Rannoch Moor

Rannoch is 14 miles of peat bog and lochans, and the lonely cry of the curlew. It's the maze of lakes, and the black streams winding between. It's ten thousand tussocks between you and the distant railway.

Rannoch's where in Stevenson's story Davie Balfour and Alan Breck dodged the soldiers through the heat of a summer's day, in the very year 1752 that, in reality, those same redcoats heaved their picks, and wheeled their barrows, and slapped at the midges as they built Major Caulfeild's road towards the Devil's Stair. Rannoch is where in 1889 seven railway surveyors – including Sir Robert McAlpine himself – wandered a day and a night in a snowstorm.

Rannoch is the way of the raiding MacDonalds, and the cattle drovers. Today's main road skirts anxiously around its edge. A few steps off the A82 your feet sink ankle-deep in black slime, and you're lost between two lochans. The familiar hills stand small around the edge. The beauty of Rannoch is water, and bare rock, and grass stems bending under the frost.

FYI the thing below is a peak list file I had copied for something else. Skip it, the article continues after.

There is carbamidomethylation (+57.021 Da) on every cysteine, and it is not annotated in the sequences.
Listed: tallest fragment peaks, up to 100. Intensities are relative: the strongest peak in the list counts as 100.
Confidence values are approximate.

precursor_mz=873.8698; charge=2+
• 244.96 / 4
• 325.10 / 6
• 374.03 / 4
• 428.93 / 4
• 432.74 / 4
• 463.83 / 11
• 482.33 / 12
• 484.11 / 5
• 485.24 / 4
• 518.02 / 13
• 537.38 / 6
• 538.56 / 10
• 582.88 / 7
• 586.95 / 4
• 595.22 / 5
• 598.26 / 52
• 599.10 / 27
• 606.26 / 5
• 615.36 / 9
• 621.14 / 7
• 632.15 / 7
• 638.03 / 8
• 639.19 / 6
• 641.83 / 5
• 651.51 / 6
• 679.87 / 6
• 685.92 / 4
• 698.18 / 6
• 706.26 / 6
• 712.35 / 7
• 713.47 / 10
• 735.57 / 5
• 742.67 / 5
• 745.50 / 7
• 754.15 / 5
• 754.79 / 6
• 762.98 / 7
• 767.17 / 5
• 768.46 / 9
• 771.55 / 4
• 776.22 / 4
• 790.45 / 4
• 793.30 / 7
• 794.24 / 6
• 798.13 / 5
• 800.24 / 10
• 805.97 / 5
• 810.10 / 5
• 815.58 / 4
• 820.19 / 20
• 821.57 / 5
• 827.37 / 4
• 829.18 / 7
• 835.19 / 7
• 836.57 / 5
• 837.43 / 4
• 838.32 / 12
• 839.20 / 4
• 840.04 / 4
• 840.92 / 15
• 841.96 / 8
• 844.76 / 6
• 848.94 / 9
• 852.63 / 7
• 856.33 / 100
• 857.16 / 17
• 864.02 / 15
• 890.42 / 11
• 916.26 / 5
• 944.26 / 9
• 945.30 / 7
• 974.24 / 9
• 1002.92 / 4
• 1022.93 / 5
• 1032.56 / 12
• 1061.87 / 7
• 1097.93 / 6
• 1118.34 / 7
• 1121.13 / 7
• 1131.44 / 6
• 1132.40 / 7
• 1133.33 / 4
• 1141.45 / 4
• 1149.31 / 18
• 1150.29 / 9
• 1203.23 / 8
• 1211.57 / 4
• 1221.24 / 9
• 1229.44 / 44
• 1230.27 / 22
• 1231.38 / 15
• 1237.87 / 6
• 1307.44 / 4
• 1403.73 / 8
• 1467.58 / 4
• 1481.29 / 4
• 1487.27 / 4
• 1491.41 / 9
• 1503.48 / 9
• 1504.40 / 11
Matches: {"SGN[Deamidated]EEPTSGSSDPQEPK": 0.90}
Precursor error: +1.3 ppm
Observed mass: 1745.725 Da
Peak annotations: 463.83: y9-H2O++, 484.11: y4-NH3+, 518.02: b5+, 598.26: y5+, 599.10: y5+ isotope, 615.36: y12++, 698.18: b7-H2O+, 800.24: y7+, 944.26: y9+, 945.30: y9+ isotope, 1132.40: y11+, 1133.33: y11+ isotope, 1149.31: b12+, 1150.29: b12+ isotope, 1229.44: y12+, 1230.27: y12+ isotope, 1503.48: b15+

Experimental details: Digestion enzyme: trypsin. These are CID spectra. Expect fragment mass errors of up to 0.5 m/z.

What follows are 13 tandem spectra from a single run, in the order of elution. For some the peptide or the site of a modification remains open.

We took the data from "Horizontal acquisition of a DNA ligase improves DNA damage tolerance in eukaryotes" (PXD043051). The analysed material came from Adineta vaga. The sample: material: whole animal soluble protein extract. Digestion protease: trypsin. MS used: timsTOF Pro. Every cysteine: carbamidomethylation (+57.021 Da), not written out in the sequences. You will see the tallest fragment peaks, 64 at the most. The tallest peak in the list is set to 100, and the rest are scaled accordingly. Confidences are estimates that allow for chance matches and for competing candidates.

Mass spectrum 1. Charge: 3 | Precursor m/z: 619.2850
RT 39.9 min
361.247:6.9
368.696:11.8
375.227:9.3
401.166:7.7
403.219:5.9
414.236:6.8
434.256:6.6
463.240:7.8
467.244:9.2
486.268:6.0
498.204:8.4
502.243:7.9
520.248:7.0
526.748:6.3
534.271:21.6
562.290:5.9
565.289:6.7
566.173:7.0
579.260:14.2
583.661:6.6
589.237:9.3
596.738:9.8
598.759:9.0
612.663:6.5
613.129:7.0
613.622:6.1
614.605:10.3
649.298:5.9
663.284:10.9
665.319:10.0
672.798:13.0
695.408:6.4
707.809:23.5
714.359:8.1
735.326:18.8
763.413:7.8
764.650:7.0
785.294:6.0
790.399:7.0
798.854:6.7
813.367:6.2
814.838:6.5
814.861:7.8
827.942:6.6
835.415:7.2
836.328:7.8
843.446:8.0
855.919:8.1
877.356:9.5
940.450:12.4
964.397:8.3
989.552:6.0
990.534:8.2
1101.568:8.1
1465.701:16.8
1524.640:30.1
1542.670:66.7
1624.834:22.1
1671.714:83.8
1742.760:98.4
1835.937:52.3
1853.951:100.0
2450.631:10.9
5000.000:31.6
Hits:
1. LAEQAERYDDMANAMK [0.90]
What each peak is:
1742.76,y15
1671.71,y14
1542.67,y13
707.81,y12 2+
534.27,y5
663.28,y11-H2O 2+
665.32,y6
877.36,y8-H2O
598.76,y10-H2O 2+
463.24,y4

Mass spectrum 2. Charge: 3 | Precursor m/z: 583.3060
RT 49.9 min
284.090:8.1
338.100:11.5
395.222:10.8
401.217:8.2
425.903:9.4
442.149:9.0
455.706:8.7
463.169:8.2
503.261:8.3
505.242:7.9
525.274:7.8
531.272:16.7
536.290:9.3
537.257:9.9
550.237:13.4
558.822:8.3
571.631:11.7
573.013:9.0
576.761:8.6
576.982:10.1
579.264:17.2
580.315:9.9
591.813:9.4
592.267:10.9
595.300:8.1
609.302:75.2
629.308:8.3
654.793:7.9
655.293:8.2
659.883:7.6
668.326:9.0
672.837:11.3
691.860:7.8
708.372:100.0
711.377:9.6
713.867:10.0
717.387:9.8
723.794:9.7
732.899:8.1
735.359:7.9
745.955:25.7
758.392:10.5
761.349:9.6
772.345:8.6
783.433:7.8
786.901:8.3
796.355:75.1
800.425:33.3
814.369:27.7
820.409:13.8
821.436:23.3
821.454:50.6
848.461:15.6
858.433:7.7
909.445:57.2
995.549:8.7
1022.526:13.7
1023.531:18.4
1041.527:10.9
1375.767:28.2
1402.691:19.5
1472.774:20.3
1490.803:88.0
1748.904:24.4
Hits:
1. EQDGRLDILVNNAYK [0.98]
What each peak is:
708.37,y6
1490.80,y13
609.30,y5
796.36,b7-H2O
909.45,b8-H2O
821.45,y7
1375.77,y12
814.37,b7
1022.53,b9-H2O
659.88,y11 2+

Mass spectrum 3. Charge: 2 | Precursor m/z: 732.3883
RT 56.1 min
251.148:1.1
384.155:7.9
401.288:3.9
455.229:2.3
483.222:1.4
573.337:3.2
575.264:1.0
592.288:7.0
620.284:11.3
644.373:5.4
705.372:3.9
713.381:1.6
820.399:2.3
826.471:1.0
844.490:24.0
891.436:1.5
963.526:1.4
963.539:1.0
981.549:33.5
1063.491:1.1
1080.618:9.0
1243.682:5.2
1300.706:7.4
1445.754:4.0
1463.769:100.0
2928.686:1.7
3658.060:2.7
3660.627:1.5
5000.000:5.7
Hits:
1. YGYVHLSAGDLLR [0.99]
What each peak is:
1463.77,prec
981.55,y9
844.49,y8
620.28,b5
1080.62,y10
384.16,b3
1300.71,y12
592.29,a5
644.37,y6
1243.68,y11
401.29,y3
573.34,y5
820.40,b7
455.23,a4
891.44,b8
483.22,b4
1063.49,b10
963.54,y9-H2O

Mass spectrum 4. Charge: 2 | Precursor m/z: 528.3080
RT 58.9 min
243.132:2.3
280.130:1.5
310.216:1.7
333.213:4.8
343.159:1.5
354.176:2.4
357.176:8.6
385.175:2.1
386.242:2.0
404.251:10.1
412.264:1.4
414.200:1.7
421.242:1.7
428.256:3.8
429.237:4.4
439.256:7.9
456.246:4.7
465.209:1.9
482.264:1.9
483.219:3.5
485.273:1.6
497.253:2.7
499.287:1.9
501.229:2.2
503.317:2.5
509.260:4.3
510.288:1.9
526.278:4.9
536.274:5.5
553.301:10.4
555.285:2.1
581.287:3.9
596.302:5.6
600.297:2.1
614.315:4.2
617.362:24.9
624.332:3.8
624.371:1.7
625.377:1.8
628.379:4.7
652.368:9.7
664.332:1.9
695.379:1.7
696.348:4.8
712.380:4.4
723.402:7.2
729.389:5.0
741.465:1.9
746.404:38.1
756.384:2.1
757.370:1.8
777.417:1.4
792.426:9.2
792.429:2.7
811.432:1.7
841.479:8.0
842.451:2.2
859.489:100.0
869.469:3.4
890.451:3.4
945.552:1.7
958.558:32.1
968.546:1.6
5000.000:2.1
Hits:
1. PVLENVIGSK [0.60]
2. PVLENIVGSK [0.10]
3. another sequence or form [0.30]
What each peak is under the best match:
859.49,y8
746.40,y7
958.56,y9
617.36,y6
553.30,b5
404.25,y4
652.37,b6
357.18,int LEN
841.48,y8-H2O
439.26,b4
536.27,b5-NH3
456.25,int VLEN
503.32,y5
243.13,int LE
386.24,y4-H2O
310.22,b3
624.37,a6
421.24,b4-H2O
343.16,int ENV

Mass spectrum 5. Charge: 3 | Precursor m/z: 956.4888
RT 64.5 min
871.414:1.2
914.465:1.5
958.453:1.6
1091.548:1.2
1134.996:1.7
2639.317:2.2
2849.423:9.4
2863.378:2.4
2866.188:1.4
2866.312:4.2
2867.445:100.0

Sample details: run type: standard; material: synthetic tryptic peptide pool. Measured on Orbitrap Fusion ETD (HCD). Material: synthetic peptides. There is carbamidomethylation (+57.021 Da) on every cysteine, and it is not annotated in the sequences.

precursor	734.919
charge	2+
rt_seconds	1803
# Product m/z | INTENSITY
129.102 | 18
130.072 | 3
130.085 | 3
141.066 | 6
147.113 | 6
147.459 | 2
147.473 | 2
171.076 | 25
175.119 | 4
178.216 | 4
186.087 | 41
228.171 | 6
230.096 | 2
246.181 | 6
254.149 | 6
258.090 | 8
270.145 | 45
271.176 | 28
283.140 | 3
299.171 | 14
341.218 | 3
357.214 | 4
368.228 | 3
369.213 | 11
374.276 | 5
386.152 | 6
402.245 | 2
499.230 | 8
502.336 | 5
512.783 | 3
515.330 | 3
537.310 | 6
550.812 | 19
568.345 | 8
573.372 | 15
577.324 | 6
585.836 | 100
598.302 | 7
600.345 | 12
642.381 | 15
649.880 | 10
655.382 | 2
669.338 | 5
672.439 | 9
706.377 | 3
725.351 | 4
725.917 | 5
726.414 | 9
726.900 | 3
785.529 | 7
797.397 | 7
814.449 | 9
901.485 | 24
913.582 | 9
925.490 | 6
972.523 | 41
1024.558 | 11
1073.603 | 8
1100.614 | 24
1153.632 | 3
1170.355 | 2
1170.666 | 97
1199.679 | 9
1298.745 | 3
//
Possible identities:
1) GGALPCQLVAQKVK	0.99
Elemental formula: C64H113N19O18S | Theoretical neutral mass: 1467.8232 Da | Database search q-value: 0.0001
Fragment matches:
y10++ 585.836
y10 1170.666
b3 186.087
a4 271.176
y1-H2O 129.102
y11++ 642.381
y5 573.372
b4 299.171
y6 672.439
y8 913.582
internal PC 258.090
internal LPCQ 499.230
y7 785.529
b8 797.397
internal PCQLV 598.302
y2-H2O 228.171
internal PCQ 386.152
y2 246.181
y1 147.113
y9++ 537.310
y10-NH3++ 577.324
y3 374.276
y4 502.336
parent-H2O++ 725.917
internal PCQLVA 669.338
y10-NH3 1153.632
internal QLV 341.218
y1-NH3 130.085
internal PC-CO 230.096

The photos were taken in autumn and early winter; several of them on a two-day crossing of the moor in December 2012.

Buachaille Etive Mor and Beinn a' Chrulaiste

Black Mount from Meall Beag

glass recycling lorry, A82

Glen Shira dawn

track repairs passing Lochan Meall a' Phuill

Meall a' Bhuiridh from Creise

birch and Scots pine

Corrour Youth Hostel, Loch Ossian, at dusk

Doire Darach and Beinn an Dothaidh from Inveroran

Coire Ba and Black Mount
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